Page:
‘Online cheating in chess is like spot-fixing in cricket,’ says this grandmaster

Chess.com reopened online playing accounts of three well known personalities after one of them, Nikhil Kamath, a billionaire, apologized for using external help during a charity match with Vishwanathan Anand

The incident exposes limitations of online chess in preventing “cheating” despite strict counter-cheating measures put in place by organisers

Five-time world chess champion Viswanathan Anand decided to put an end to the controversy surrounding use of “unfair means” in an online charity event by asking Chess.com to reopen the accounts of billionaire entrepreneur Nikhil Kamath, film producer Sajid Nadiadwala and actor Kichcha Sudeep.

The three were among nine celebrities, including actor Aamir Khan, to play 30-minute simul games with Anand in the charity event called ‘Checkmate Covid’, organised by Chess.com India in association with NGO Akshaya Patra Foundation.

Danny Rensch, Chief Chess Officer of the website’s Fair Play Team, said: “Given the forthcoming cooperation of the players and the clarification that not all the rules were properly understood, neither Chess.com nor Anand himself sees any reason to uphold the matter any further.”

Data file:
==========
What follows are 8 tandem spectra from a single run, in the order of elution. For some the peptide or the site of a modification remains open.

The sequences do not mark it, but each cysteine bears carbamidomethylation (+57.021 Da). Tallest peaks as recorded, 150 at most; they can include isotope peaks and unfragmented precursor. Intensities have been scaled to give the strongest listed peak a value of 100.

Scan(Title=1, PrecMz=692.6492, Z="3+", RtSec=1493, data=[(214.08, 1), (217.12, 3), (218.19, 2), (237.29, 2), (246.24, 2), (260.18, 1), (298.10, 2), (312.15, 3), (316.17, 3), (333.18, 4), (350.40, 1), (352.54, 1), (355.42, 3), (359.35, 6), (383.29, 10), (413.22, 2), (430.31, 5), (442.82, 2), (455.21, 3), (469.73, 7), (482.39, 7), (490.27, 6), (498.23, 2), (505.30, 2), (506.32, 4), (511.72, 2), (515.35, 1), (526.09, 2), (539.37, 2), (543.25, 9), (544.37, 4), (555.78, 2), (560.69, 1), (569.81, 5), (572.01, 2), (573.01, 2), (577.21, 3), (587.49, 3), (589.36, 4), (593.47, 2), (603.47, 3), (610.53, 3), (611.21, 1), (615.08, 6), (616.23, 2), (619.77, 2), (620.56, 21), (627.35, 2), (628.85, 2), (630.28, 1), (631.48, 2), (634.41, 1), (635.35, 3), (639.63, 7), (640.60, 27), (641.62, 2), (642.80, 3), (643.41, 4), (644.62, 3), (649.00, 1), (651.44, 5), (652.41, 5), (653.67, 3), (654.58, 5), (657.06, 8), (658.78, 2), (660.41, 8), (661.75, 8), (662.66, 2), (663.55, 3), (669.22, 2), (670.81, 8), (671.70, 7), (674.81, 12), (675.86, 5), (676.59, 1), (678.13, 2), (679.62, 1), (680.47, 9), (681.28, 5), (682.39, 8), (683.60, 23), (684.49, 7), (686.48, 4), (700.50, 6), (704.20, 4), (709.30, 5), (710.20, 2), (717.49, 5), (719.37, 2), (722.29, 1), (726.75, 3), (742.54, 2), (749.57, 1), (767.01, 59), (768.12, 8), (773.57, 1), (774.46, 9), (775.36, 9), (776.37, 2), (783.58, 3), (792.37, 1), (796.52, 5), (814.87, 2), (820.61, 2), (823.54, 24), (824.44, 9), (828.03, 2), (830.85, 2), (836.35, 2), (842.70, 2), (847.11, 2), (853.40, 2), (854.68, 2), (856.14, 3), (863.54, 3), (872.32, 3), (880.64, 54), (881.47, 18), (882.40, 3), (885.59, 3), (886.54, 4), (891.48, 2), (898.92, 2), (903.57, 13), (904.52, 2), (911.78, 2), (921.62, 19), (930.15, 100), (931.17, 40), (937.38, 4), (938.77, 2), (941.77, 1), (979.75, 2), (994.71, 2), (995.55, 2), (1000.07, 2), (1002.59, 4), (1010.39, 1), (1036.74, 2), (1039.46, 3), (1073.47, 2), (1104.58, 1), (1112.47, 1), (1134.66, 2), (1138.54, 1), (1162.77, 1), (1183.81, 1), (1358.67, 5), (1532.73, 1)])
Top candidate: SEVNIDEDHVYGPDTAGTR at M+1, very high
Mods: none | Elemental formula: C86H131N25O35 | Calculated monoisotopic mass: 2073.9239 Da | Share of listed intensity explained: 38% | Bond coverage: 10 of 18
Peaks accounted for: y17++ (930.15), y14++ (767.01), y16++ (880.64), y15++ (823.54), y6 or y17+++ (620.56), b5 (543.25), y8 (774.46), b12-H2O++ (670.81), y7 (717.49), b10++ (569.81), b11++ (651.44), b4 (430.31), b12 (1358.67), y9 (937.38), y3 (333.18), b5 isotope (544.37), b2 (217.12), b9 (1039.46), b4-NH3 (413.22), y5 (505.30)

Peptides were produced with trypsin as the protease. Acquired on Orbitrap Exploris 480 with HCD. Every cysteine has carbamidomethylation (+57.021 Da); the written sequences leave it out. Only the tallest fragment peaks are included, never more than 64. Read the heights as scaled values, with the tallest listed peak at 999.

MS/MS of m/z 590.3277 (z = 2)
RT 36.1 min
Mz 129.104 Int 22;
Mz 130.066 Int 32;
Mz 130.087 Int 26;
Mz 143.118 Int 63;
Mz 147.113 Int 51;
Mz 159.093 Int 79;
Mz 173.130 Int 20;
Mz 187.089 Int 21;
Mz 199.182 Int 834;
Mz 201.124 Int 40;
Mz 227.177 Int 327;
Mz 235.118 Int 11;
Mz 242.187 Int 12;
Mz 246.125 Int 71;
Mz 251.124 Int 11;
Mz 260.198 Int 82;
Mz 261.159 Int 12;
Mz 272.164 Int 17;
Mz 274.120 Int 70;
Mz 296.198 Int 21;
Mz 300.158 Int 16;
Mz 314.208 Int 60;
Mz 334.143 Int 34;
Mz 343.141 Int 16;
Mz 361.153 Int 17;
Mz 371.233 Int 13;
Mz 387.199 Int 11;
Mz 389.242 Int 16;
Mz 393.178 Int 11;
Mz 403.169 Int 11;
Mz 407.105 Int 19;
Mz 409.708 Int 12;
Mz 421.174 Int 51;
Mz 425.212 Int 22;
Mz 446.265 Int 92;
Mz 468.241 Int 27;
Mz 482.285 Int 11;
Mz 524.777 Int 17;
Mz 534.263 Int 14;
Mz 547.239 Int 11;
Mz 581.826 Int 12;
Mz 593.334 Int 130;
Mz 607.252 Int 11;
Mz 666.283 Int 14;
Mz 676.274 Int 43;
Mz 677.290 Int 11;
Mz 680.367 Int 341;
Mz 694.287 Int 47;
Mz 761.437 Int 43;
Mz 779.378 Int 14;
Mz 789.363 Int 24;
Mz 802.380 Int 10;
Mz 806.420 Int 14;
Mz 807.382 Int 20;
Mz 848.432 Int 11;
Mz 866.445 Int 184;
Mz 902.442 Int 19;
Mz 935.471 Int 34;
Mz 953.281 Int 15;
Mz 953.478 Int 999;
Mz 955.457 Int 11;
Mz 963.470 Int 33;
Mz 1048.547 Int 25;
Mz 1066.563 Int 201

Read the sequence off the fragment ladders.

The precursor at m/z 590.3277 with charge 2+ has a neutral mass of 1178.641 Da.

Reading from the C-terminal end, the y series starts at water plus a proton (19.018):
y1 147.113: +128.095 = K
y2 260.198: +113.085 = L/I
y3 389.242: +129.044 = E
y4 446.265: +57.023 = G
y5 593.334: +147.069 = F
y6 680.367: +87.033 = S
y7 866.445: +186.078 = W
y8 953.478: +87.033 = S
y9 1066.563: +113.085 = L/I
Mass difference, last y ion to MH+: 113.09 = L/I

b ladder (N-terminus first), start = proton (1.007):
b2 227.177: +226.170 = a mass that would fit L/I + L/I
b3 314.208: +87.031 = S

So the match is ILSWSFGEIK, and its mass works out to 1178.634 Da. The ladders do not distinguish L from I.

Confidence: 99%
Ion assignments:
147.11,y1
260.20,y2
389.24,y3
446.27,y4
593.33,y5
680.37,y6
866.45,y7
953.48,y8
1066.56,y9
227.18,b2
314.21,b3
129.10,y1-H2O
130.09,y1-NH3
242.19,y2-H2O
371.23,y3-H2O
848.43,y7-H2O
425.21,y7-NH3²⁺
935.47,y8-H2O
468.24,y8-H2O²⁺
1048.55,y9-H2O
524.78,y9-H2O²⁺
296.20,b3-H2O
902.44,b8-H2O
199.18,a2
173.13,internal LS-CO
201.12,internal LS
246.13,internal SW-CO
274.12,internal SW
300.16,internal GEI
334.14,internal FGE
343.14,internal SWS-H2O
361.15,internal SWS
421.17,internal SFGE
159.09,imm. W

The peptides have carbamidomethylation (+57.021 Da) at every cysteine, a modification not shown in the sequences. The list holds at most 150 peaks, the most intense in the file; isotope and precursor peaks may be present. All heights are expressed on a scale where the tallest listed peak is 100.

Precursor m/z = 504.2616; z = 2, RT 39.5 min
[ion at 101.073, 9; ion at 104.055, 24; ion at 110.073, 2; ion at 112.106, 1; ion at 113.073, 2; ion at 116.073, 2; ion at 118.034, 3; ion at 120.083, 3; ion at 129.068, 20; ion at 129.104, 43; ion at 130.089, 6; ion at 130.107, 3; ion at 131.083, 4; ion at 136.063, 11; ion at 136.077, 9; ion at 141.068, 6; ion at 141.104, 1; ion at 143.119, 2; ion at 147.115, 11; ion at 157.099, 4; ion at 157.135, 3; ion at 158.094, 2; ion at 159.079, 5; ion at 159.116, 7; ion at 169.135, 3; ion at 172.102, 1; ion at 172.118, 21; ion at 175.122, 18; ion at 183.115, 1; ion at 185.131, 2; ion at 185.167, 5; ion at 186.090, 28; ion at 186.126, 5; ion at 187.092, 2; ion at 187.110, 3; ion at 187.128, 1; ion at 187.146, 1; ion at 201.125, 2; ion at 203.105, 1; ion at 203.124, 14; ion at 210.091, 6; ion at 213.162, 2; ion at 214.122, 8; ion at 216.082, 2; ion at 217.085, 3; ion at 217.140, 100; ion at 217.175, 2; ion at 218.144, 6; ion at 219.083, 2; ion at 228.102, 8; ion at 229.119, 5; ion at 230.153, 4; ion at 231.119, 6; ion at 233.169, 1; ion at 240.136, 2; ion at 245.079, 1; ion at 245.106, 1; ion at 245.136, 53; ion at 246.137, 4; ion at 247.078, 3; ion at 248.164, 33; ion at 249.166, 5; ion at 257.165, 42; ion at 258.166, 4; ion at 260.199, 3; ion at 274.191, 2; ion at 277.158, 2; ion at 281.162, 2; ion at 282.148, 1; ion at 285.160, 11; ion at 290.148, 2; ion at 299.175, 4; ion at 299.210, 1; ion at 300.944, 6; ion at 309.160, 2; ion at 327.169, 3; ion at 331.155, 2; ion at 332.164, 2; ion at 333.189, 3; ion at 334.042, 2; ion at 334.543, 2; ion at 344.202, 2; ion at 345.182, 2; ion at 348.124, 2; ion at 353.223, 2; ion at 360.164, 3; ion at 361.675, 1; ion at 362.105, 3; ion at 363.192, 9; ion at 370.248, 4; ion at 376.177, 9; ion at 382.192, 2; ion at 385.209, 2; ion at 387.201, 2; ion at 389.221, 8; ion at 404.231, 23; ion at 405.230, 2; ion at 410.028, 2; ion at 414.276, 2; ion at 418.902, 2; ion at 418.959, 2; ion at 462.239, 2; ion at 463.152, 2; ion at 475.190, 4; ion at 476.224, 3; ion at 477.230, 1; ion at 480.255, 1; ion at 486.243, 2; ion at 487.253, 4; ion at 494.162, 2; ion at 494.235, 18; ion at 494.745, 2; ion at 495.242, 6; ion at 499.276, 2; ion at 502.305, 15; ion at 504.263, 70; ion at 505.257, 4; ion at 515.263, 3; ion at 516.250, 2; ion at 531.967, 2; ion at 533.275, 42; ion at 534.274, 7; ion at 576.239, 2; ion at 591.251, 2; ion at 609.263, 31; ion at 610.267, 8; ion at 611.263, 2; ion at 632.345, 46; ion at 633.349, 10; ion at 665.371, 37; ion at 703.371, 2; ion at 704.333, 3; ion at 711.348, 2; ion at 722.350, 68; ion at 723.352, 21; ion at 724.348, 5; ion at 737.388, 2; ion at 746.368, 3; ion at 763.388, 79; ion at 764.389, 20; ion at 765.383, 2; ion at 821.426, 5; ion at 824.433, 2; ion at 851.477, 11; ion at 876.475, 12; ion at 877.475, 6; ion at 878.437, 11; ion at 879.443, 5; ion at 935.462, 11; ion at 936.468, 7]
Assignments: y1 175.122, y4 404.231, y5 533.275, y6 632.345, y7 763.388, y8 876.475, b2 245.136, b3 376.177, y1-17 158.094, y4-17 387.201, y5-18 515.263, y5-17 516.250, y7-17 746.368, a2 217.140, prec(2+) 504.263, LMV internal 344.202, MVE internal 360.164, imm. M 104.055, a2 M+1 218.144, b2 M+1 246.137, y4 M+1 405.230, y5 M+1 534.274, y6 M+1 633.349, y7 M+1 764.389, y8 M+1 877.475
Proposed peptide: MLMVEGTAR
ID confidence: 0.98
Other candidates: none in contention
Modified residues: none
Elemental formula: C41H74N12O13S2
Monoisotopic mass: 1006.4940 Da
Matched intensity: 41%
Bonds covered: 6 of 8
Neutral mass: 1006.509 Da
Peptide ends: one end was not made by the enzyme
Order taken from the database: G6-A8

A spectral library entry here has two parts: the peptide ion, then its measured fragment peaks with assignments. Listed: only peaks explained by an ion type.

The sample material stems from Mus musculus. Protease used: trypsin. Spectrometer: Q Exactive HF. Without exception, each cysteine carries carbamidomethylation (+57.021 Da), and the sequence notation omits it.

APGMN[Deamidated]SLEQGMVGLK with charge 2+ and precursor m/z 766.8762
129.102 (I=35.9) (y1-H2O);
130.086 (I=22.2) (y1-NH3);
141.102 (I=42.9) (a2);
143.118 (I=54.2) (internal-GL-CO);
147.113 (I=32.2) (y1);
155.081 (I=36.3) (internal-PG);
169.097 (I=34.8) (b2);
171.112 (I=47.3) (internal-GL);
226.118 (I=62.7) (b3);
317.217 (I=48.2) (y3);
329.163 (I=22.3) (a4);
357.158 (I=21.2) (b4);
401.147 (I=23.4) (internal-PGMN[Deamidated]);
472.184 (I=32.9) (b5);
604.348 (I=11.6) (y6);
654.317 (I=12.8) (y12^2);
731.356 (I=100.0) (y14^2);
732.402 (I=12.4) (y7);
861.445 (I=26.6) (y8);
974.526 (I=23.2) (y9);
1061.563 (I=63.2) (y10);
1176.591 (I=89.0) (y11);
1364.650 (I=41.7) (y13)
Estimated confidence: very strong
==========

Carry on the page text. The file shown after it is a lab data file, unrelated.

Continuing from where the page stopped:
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The three accounts were restored immediately after Anand retweeted Rensch’s statement: “It’s time to move on and get closure on this.”

Kamath “beat” Anand in the simul, but later admitted that he used unfair means to do so. Nadiadwala and Sudeep too used external help while playing against Anand, but lost. Chess.com immediately suspended their online accounts for violating “Fair Play Policy”.

Kamath used social media to apologise and admitted that he indeed received assistance from people analysing the game during his simul with Anand. Nadiadwala and Sudeep, however, have not made any public statements so far.

The authorities became suspicious after they found that Kamath played with a near-perfect score of 98.9, Nadiadwala 79.1 and Sudeep’s accuracy was found to be 68.6. Kamath was the only one to “beat” Anand.

The incident exposes the limitations of online chess in preventing “cheating” despite strict counter-cheating measures put in place by organisers.

Grandmaster Srinath Narayanan told Hindustan Times, “As soon as chess moved online, one of the biggest problems has been online cheating, which anyone with a rudimentary understanding of computers can do. It’s a bit like spot-fixing in cricket. It’s something that we see as a threat to the existence of the sport itself.”

Narayanan was the vice-captain of the Indian team that won gold in the FIDE Online Chess Olympiad last year.

Also read: Game’s up for Zerodha’s Kamath after ‘beating’ Anand in charity game

Online chess has been there for more than 10 years now, but it gained tremendous popularity during the COVID pandemic. Chess players say it is very easy for anyone to run a game through a chess programme on another PC or a smartphone and execute near-perfect moves.

In the case of this particular charity event, Kamath got caught because of his near-perfect moves during the simul with Anand, which were very sophisticated when compared to Kamath’s earlier games online.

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